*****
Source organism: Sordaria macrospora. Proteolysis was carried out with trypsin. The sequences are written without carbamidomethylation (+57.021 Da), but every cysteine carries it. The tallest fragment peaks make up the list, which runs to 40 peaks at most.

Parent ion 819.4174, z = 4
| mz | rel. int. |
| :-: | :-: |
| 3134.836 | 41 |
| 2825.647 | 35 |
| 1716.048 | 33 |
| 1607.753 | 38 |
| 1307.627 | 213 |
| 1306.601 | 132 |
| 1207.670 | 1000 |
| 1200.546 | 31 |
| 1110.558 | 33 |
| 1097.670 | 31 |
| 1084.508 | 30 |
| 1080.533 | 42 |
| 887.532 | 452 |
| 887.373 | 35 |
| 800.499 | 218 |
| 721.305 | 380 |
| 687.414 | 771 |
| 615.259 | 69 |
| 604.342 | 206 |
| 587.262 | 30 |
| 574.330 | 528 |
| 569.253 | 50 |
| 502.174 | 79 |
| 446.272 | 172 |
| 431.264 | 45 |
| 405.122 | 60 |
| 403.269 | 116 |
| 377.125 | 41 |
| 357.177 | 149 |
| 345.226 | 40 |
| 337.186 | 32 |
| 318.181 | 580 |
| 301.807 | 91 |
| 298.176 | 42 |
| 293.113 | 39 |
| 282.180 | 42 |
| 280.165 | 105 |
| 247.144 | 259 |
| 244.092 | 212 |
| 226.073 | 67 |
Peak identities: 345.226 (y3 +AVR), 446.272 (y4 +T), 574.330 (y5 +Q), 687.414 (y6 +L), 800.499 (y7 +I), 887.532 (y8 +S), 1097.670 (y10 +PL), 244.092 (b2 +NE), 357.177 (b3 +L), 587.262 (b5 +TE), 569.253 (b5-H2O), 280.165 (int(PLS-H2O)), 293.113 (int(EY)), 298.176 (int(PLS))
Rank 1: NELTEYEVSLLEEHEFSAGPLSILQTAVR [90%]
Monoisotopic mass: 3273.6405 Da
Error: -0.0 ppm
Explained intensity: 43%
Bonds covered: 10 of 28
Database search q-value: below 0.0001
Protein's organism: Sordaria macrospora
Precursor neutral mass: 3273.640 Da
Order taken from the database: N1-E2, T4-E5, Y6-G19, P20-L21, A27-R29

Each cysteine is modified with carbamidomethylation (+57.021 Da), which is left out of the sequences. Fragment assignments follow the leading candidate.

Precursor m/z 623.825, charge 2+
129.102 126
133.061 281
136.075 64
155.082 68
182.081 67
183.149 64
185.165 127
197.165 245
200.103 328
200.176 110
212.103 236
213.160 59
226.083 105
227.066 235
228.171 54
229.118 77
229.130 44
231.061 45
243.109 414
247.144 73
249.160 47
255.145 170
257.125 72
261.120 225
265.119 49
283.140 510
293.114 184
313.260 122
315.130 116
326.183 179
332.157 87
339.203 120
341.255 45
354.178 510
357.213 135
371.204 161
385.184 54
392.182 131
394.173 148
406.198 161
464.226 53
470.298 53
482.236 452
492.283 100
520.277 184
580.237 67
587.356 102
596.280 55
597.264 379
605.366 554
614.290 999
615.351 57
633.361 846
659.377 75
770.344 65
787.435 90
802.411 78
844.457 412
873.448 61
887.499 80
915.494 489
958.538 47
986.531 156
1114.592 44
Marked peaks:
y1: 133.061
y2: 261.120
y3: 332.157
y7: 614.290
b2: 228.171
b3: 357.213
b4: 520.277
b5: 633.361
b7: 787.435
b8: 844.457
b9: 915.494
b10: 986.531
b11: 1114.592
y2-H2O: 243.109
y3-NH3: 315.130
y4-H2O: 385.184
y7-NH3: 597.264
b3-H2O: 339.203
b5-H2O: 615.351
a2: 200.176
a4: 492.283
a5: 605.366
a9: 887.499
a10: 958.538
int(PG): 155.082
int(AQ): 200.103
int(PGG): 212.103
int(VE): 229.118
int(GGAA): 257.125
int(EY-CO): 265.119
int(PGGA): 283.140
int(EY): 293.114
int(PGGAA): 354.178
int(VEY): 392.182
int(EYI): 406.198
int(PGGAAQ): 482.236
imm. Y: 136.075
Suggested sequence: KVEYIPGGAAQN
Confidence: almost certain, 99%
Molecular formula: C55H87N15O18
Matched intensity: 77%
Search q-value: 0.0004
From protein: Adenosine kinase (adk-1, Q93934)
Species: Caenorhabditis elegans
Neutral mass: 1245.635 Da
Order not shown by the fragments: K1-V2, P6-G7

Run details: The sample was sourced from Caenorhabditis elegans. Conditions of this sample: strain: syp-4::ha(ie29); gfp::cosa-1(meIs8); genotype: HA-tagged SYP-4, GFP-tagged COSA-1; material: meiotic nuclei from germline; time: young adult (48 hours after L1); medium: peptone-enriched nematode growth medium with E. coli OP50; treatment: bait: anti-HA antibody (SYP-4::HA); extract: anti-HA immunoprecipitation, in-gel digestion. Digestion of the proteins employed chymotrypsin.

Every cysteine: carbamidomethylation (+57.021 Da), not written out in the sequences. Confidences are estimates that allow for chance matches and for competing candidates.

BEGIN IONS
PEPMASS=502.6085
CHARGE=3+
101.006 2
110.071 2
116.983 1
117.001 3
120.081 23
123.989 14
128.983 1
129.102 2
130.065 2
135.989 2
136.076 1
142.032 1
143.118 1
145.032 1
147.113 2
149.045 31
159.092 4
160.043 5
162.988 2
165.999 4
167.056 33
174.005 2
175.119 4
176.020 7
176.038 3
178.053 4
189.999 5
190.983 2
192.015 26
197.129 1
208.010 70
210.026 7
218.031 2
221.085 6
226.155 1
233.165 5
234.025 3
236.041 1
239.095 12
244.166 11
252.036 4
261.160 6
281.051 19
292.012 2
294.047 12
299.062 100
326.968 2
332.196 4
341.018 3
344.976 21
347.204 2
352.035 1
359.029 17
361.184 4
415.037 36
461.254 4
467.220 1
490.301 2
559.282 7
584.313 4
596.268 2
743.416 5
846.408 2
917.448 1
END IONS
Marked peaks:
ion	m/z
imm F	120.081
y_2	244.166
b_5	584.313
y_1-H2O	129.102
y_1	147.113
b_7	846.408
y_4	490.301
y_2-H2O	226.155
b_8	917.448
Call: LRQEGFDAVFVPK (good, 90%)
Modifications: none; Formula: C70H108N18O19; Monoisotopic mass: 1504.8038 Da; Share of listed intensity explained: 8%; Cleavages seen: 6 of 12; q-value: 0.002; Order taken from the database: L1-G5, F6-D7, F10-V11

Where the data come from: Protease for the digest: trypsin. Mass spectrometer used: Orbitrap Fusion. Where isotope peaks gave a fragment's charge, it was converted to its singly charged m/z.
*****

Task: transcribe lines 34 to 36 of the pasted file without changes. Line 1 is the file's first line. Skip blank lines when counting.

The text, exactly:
| 345.226 | 40 |
| 337.186 | 32 |
| 318.181 | 580 |